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Problem with for/in loop over associative array

P: n/a
Hi all,

I encountered a problem with looping through an associative array. All
worked perfectly with the following code:

for (var menuItem in this.menuItems) {
doSomething();
}

where this.menuItems is an associative array. The problem occurred when
I added the following function to the Array prototype:

Array.prototype.print_r = function() {
print_the_array_code();
}

After adding this method, the for/in loop took print_r as an element as
well. So besides the items I actually wanted to get from my array, I
also go print_r, which obviously I don't want. Does anyone have a
suggestion what to do with this..?

Thanks in advance,
Yereth Jansen
Jul 23 '05 #1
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14 Replies


P: n/a
> I encountered a problem with looping through an associative array. All
worked perfectly with the following code:

for (var menuItem in this.menuItems) {
doSomething();
}

where this.menuItems is an associative array. The problem occurred when
I added the following function to the Array prototype:

Array.prototype.print_r = function() {
print_the_array_code();
}

After adding this method, the for/in loop took print_r as an element as
well. So besides the items I actually wanted to get from my array, I
also go print_r, which obviously I don't want. Does anyone have a
suggestion what to do with this..?


Your for should be

for (var i; i < this.menuItems.length; i += 1) {

http://www.crockford.com/javascript/survey.html
Jul 23 '05 #2

P: n/a
Douglas Crockford wrote:
Your for should be

for (var i; i < this.menuItems.length; i += 1) {

http://www.crockford.com/javascript/survey.html


That won't work. I am using an associative array as in a hash. An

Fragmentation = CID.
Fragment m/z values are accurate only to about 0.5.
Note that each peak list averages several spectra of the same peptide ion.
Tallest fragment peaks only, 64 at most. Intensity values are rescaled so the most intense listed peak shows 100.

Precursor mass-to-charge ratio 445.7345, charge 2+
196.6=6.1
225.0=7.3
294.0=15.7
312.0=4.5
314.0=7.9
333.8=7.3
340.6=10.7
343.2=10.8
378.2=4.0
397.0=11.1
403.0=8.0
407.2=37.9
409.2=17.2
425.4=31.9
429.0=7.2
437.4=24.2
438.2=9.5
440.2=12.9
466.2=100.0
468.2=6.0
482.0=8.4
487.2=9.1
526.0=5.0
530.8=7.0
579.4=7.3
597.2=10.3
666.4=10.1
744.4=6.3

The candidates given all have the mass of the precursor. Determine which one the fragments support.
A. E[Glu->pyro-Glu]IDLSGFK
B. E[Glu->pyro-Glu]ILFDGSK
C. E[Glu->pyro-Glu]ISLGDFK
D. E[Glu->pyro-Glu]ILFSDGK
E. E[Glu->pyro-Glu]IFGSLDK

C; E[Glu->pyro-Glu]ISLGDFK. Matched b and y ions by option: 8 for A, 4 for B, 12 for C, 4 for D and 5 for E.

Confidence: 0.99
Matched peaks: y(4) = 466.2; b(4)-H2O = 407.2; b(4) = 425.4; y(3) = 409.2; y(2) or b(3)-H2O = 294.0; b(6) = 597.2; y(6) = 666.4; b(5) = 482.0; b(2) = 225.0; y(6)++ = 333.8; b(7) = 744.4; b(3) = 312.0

associative array does not have a numerical index nor does it have the
property .length set like I want it. ".length" is 0 in all cases.
Jul 23 '05 #3

P: n/a
>> Your for should be

for (var i; i < this.menuItems.length; i += 1) {

http://www.crockford.com/javascript/survey.html


That won't work. I am using an associative array as in a hash. An
associative array does not have a numerical index nor does it have the
property .length set like I want it. ".length" is 0 in all cases.


Do not use Array when you do not need .length. You should be using an
Object. It is best to not use the term "associative array" when working
in JavaScript because it will confuse you.

Use the typeof operator on the values you extract, and skip the ones
that are 'function'.

http://www.crockford.com/javascript/survey.html
Jul 23 '05 #4

P: n/a
Douglas Crockford wrote:
Do not use Array when you do not need .length. You should be using an
Object. It is best to not use the term "associative array" when working
in JavaScript because it will confuse you.

Use the typeof operator on the values you extract, and skip the ones
that are 'function'.

http://www.crockford.com/javascript/survey.html


Thank you. I was hoping for another answer than this one, but I
suspected it was the only 'solution'. No such luck I guess. Thanks for
helping.

Cheers.
Jul 23 '05 #5

P: n/a
On 18/04/2005 14:24, Yereth Jansen wrote:

[To avoid enumerating user-defined functions]
Douglas Crockford wrote:
[snip]
Use the typeof operator on the values you extract, and skip the ones
that are 'function'.


[snip]
Thank you. I was hoping for another answer than this one, but I
suspected it was the only 'solution'. No such luck I guess.


Well, you could use your own hashtable implementation. You'd sacrifice
the ability to use square bracket notation, but you would have
consistent, controlled behaviour. The archives of this newsgroup (via
Google Groups) will have several implementations (including mine :).

Mike

--
Michael Winter
Replace ".invalid" with ".uk" to reply by e-mail.
Jul 23 '05 #6

P: n/a
In article <d4**********@azure.qinip.net>, Yereth Jansen
<ya*********@spam.cs.uu.nl> writes
Douglas Crockford wrote:
Do not use Array when you do not need .length. You should be using an
Object. It is best to not use the term "associative array" when
working in JavaScript because it will confuse you.
Use the typeof operator on the values you extract, and skip the ones
that are 'function'.
http://www.crockford.com/javascript/survey.html